If you are outraged that kids as young as kindergarten age are commonly suspended and expelled from Connecticut's public schools, prepare to get a whole lot angrier. We must also pay attention to an even more extreme form of school discipline, arrest.
This month, the state Board of Education released a report showing that suspension and expulsion are widespread for rather minor missteps. Minority, special education and charter school students are especially likely to face what we call "exclusionary discipline," punishments that result in a kid missing significant classroom time. This is a horrible disserve to our children and to taxpayers who have an expectation that we fund public schools so that children can actually attend them.
The report on suspensions was troubling enough, but consider the figures on arrests in schools. They are common. From September 2011 through February 2012, out of 5,112 total referrals of juveniles, there were 986 that the Judicial Branch logged as coming from schools. That's not the sum total of arrests. Fortunately many kids are diverted before they get to court.
Kids can be arrested for fairly benign behaviors, such as dress code violations or talking back to a teacher. Arrest differs from suspension and expulsion in two important ways:
First, it is a more serious consequence that can brand a child delinquent and lead to long-term involvement with the juvenile or adult criminal justice systems.
Second, arrest is getting much less attention than other forms of exclusionary discipline. The state Department of Education collects data on arrests in schools, but it has not acted on that data in meaningful ways. Though there are evidence-based programs that reduce arrests without compromising school safety, no school is obliged to use them.
Boys were twice as likely to be arrested as girls, according to an analysis of 2010 and 2011 data by Connecticut Voices for Children. The same analysis found that black children were nearly four times more likely to be arrested in school than white children; Hispanic children were more than three times as likely to be arrested as white children; special education students were nearly three times as likely to be arrested as regular education students; and children in the state's poorest districts were more than nine times as likely to be arrested as those from the wealthiest districts. Elementary school children were being arrested.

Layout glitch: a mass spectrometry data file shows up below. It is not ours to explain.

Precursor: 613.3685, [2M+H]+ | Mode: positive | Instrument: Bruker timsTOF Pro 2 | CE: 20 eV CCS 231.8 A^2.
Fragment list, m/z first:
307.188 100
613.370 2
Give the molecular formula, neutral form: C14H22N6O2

There is a perception that kids are "worse than they used to be," making arrest a regrettable but necessary means to preserve school safety. That perception is wrong. Youth crime and youth violence have been declining since the 1990s. Kids have not gotten worse. The adult response has. There have been cases in Connecticut of children arrested at school for possession of tobacco. Another common charge is disorderly conduct, a category so broad that it can include nearly any unpleasant behavior, such as running in the halls.
Some people are taking action. The Judicial Branch's Court Support Services Division has started turning minor arrests back to schools for alternative handling. In some districts, schools, communities and police departments have joined to sign memoranda of agreement on what the police role should be in schools. These communities have looked for ways to address the root causes of behavior. Their successes have been extraordinary Manchester High School reduced its arrest rate by 78 percent in a single year. Police Chief Marc Montminy says that the work transformed the school, which is now "definitely safer."
As more communities opt to place police officers in schools, it is imperative that they guard against the unintended consequence of increased student arrests. There are good ways to do that, as Manchester and other communities have shown. But first we have to admit that there's a problem.
No one is questioning that kids need to conduct themselves in an orderly, respectful way in school and deserve to be punished when they do not. But the punishment should be proportional to the offense. Sometimes students will disobey, use bad judgment, be disruptive. The question we need to ask is: Are they being criminals, or are they just being kids?
Abby Anderson is executive director of the Connecticut Juvenile Justice Alliance.
Reprinted with permission of the Hartford Courant.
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